Looking West

At the annual year-end GCC summit last year, King Abdullah of Saudi Arabia asked the region "to move from a stage of cooperation to a stage of union into a single entity". The ambitious Saudi call for a Gulf union came in the wake of the political disturbances in Bahrain and the collective GCC military intervention there in March 2011.

The Saudis are nervous about rising Iranian power and occasionally accuse Tehran of encouraging fellow Shia to revolt against Sunni Arab monarchies. Saudi Arabia and Qatar from the GCC have backed Sunni opposition to the repressive regime of Bashar al-Assad in Syria. There has been talk of inviting the Sunni monarchs from Jordan and Morocco to join the GCC.

But not all countries in the GCC are enthusiastic about limiting their national sovereignty and establishing a Gulf political Union. It is unlikely that any progress will be made towards the union at this week's GCC summit in Bahrain. A separate special GCC summit is likely to be called next year to bring the political debate on the union to a close. As Iran and Syria dominate this year's summit level discussion, there is no denying that the GCC, established in 1981 following the Islamic revolution in Iran, has arrived at a fork on the road.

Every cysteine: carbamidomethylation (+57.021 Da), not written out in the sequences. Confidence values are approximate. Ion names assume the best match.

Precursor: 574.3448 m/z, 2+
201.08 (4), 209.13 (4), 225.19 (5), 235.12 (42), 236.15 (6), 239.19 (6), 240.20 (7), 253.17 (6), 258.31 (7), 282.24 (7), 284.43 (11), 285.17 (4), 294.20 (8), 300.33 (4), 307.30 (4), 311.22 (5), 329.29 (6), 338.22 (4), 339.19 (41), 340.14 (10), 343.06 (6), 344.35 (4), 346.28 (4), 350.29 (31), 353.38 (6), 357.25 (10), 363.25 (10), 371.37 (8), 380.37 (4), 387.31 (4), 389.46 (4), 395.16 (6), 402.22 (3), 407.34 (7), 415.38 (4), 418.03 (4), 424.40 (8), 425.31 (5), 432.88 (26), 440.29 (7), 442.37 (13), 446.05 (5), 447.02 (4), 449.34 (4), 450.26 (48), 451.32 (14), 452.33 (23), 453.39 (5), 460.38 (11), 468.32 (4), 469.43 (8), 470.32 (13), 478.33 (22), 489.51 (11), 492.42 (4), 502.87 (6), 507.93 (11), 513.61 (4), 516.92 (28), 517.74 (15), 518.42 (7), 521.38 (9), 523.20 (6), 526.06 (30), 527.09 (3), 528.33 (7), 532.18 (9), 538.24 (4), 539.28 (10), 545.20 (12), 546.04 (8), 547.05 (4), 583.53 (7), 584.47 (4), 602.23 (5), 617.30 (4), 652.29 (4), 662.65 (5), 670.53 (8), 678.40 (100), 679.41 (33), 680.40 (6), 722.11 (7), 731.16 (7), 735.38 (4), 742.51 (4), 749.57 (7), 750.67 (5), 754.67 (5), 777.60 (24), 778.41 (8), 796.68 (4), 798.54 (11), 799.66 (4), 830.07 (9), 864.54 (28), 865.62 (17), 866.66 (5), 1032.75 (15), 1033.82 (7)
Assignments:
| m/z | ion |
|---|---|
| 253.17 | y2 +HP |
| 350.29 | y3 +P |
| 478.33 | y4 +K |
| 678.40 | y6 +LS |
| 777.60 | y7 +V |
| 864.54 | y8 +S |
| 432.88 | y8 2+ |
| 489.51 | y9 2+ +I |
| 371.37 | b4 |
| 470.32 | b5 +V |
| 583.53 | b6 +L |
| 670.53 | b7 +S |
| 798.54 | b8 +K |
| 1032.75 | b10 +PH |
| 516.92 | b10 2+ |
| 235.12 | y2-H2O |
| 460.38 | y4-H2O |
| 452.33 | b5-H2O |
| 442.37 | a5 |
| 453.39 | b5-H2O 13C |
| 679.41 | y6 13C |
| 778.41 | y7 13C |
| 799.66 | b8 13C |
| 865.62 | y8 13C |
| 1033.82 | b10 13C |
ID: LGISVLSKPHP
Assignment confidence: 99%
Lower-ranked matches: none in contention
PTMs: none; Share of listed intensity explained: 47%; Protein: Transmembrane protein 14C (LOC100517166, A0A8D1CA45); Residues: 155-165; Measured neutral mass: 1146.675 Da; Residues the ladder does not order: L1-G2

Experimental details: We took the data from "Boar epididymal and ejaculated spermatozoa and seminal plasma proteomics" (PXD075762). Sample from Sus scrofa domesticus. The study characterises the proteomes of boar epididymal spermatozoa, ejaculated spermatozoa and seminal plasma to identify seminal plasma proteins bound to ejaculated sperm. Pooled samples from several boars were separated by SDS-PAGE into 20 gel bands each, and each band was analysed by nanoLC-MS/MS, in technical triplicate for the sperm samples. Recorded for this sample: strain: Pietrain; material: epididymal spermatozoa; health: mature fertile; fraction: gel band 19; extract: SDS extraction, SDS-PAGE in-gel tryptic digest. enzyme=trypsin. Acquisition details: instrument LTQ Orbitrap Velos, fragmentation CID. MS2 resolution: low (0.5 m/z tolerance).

India's role

Even if they succeed in generating greater unity, the weak and vulnerable regimes of the GCC will continue to depend on great power support for peace and stability in the region. Through the modern period it was the British Raj that was the principal provider of security to the Arab Gulf kingdoms. After the Partition of India, and

the withdrawal of Great Britain from east of Suez, the United States has been the main guarantor of

Gulf security.

Although the US is likely to remain the dominant power in the Gulf for the foreseeable future, the region is increasingly concerned about the constancy of American policies and is looking towards a diversification of its security partnerships. No wonder the GCC countries want a stronger political dialogue, deeper economic engagement and substantive defence cooperation with India. It is entirely up to India, then, to craft a purposeful Look West policy.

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